Finally, ‘real’ Christians can suffer mental illness.

I believe this is false, as I love and follow Jesus and have had depression and anxiety since primary school. I have had the experience of Christians saying unhelpful things to me. I’ve been told my depression means I’m possessed by a demon and that I’m only depressed because I don’t have enough faith. Neither of these comments are helpful. They actually made me feel worse and encouraged me to isolate from God when I needed to draw closer to Him…

Mental illness is common, and I believe that the negative things depression and anxiety cause find their explanation in the Bible and answer in Jesus. Over the next few weeks, I’m going to use a few verses from the book of Romans to share five things that have encouraged me as a Christian living with chronic mental illness.

  1. The Bible offers us an explanation,
  2. Scripture helps us combat ‘stinking thinking,
  3. God has given us His Spirit and listens to us when we pray,
  4. Jesus has made promises that give us a true hope, and
  5. God has given Christians the beautiful gift of community.

If you continue to join me through this series, I hope you are
1) encouraged to show compassion, love and empathy to those you know and meet with Mental illness and
2) are encourage to draw nearer to the God who shows you unconditional compassion, love and empathy.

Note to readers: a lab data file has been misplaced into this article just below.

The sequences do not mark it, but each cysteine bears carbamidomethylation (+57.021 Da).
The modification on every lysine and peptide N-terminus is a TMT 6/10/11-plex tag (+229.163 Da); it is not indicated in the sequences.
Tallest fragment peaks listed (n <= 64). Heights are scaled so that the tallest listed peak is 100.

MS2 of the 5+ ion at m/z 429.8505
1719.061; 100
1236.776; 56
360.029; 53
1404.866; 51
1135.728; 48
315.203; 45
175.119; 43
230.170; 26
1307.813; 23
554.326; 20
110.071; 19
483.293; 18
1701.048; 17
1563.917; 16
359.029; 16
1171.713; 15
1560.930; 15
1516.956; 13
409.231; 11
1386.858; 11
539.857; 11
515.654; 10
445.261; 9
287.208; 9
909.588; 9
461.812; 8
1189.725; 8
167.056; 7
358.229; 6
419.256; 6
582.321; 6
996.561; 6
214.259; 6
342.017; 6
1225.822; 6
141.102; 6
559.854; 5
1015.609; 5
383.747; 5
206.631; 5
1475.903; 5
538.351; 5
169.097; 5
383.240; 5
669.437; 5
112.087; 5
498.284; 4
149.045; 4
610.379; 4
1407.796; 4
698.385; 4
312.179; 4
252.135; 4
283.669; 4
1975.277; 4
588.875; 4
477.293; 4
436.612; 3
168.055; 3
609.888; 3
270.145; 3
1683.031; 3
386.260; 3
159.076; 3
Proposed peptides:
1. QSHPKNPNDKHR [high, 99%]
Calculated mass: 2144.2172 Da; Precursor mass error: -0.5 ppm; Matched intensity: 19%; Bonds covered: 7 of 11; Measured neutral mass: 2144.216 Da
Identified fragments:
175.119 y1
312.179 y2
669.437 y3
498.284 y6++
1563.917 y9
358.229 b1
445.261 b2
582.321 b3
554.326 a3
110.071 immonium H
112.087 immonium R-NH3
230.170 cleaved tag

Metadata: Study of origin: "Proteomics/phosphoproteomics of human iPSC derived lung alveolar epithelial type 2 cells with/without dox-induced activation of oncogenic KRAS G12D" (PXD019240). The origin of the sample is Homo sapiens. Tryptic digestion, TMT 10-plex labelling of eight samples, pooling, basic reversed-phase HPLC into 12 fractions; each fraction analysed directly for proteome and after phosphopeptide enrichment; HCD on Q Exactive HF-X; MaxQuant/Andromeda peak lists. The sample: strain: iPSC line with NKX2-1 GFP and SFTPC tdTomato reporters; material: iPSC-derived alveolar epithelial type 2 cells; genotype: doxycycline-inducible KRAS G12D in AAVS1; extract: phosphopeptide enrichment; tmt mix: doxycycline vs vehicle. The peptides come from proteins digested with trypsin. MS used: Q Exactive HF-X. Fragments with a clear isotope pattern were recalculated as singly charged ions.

13 thoughts on “A Youth Ministers Guide to Anxiety and Depression

  1. leoshine says:

    I am in a deep and loving relationship with Jesus and the Father and the Holy Spirit, and He and I cope with my depression and anxiety every moment of every day. Due to the genetic nature of this illness, my daughter is also on this journey. Epigenetics have a great deal to do with it too! Thank you for your honest and compassionate look at this subject, and for visiting my story, Leoshine. Writing is a wonderful, healing activity. If you hadn’t stopped by, I wouldn’t have known about you!


  2. spudbudette says:

    There are so many different styles of counseling available nowadays. I have seen different types and received help over the years getting through different issues. I have bipolar 1 (the one with psychosis), anxiety, depression, mania, binge eating to name a few diagnoses. I agree there are some well meaning individuals that just don’t know how painful it is to hear their well-intentioned comments. But I also agree that God is always there with me, and it has taken a long time to come to that realization. Thank you for helping awareness. Blessings.


  3. healingthroughpositivewords says:

    For a while, I have lost all of my faith in God. I believed that when I did pray it was going to deaf ears. Yesterday, I wanted to cause harm to myself. I cried for hours and eventually I ended up trying to get help from the suicide prevention line, didn’t help much. I called a local office here and she was actually to calm me down a little. I think I have a mental illness, but everyone just says keep praying. I think I need a little bit more help from a doctor, but I don’t know how to go about it.


    • AlexandraEllen says:

      Do you have a local doctor you trust? There are many different types of professionals who can help with diagnosing and treating mental illness – your gp, a psychiatrist, psychologist or a mental health nurse.
      Prayer is an important part of spirituality but it doesn’t have to replace professional help when it comes to mental illess.